MRSA Meets its Match in Certified Infection Preventionists
Not all infection preventionists, most of whom are nurses, are certified, and many of them work part time doing other things, such as providing direct patient care.
Among other findings from the study, fewer than half of the hospitals reported the presence of a hospital epidemiologist, and only six hospitals said theirs worked full time. "Half of hospitals reported that the director in charge of the infection control department was certified in infection control," the researchers said.
Stone says that over the last 10 years, the number of infection preventionists certified or not has gone down, from one IP per 115 acute care beds in 1999 to one IP per 144 beds in 2009. Only about half of these professionals have received certification, she said.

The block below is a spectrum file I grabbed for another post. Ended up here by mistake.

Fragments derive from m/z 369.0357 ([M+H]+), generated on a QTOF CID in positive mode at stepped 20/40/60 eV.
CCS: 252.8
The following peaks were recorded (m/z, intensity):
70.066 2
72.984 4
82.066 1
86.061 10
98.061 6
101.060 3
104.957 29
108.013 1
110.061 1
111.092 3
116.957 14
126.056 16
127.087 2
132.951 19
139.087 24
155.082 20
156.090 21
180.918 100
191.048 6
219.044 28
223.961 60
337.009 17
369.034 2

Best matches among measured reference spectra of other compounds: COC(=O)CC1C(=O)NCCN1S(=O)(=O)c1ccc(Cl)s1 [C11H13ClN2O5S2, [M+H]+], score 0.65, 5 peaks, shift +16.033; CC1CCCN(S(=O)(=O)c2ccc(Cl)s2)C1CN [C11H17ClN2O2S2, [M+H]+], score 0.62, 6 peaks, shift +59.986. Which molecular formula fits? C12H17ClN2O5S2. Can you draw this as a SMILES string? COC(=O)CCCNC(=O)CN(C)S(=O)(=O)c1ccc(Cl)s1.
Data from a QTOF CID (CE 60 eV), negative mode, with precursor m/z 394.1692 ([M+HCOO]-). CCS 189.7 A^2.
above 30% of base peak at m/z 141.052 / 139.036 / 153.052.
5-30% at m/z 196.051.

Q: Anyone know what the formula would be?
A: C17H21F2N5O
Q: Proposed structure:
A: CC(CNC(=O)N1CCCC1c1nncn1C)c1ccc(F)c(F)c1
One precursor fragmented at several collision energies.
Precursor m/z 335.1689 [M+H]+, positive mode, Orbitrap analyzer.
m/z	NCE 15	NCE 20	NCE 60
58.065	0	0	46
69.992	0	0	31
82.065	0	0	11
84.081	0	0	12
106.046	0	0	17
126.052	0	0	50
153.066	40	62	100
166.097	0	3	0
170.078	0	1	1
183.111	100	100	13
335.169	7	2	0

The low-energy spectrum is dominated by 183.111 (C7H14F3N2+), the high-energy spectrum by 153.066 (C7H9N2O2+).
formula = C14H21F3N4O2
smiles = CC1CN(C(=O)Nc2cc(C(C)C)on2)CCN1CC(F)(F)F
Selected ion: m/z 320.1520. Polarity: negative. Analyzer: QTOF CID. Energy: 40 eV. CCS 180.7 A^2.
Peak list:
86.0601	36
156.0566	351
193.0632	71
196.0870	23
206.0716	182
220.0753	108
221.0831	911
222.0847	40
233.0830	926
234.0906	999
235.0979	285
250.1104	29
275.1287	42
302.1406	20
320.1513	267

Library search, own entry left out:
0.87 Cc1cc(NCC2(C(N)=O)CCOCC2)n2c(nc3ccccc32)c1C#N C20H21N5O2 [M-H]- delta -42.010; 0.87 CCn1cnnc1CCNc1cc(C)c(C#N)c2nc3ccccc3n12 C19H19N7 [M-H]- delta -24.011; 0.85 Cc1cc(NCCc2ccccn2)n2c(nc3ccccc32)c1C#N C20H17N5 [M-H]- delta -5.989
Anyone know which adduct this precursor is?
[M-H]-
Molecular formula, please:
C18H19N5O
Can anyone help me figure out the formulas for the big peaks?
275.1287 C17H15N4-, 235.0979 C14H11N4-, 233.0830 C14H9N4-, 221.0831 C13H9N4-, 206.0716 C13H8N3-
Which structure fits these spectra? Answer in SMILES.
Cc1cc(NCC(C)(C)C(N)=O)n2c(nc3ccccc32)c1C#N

The authors mentioned a caveat that their study may have been influenced by selection bias, because hospitals with "high intensity" infection control processes and low hospital-acquired infection rates "may have been more likely to participate." Also, they regretted the lack of MSRA data from those 112 hospitals that chose not to volunteer them.
Cheryl Clark is senior quality editor and California correspondent for HealthLeaders Media. She is a member of the Association of Health Care Journalists.
- Reform Puts Vise Grips on Physicians
- Look Beyond Nurse-Patient Ratios
- Boston Marathon Bombing Yields Lessons for Hospitals
- Medicare Opt-Out a Viable Physician Strategy
- How Physicians Can Help Ease Mental Health Provider Shortages
- NPP Demand Rising Under Value-Based Care Models
- Providers Lag as Consumers Set Agenda
- Hospital Groups Back NQF Report on Patient Sociodemographics
- Esther Dyson Launches Population Health Challenge
- Physicians as Economic Powerhouses and Tech Laggards